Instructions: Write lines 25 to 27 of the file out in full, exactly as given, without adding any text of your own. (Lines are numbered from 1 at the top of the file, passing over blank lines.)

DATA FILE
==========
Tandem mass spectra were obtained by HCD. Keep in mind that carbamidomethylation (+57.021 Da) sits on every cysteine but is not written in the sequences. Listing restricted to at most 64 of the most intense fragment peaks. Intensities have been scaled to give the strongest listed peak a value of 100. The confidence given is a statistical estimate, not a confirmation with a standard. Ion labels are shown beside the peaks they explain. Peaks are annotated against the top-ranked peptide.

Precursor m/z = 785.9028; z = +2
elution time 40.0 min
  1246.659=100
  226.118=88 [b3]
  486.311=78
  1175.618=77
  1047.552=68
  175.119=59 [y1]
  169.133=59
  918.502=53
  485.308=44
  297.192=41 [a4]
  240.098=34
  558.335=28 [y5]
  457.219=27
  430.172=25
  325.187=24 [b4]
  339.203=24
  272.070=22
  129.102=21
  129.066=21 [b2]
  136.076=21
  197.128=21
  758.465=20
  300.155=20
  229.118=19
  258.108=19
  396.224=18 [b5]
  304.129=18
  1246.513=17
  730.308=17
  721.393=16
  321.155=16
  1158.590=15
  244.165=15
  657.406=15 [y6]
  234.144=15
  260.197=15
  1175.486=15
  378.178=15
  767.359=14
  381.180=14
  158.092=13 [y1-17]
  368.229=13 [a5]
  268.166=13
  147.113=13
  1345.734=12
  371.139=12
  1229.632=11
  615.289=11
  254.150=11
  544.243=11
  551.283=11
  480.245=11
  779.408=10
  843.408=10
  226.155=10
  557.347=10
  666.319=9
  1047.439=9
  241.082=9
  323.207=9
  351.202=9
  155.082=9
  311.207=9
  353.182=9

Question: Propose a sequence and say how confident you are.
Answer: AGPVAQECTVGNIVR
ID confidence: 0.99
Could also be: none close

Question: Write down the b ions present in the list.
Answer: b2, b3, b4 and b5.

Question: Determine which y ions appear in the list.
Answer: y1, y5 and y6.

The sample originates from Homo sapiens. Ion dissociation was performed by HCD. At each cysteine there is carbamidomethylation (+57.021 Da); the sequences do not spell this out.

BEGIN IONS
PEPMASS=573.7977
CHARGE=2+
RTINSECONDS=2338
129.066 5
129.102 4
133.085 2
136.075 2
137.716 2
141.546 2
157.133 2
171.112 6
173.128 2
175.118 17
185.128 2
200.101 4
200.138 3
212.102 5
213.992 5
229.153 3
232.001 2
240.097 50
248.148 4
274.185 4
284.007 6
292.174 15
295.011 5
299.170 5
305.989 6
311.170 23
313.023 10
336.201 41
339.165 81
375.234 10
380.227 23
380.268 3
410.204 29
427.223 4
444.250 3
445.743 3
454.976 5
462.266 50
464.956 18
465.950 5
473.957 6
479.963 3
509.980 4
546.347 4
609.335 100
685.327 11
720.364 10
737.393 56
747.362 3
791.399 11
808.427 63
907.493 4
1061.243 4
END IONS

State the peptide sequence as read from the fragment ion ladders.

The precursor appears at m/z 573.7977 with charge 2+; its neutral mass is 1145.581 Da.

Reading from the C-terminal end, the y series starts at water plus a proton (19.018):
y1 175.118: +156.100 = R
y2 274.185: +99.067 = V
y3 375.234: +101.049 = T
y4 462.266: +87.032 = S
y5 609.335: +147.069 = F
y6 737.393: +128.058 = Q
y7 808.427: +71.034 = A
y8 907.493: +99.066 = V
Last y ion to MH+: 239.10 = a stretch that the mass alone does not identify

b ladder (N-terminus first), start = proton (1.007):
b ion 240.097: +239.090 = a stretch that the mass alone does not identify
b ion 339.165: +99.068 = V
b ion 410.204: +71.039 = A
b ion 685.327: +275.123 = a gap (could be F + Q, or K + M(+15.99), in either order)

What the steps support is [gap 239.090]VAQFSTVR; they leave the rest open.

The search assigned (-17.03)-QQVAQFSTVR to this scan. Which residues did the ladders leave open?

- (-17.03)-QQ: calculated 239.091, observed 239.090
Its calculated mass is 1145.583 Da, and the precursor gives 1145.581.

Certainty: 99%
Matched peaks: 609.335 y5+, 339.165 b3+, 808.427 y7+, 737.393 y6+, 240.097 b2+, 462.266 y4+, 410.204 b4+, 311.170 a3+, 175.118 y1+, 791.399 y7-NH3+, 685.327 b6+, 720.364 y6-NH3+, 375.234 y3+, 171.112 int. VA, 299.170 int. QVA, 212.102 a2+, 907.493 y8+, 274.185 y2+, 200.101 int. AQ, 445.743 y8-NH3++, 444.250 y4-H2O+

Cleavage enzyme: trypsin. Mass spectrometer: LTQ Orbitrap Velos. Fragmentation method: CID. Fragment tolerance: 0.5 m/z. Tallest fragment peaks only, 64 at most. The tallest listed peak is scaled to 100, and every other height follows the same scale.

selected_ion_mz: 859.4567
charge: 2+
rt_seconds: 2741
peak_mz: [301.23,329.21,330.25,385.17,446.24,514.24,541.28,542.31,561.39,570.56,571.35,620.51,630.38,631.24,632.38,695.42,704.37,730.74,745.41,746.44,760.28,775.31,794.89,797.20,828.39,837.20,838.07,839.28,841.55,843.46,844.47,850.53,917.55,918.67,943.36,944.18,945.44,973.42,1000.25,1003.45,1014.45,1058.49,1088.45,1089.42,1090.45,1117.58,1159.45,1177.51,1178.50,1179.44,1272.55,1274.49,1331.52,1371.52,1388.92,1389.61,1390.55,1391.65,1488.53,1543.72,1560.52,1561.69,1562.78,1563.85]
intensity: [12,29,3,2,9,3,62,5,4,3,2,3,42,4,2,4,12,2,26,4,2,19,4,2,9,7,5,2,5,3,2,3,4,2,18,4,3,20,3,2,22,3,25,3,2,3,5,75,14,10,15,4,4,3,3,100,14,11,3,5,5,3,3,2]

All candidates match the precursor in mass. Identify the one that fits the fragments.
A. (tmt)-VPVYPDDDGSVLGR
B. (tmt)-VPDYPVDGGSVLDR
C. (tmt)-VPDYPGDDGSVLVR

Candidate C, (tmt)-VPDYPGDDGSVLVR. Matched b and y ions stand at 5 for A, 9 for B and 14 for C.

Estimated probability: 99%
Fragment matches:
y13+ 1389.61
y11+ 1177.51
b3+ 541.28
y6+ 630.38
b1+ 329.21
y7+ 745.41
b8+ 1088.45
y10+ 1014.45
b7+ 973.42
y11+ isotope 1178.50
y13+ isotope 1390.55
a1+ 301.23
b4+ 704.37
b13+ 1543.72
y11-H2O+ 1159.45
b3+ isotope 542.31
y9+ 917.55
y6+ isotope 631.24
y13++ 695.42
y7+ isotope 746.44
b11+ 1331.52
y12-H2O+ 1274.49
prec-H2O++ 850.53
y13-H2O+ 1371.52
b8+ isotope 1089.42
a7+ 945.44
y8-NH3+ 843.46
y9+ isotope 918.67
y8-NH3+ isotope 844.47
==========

  758.465=20
  300.155=20
  229.118=19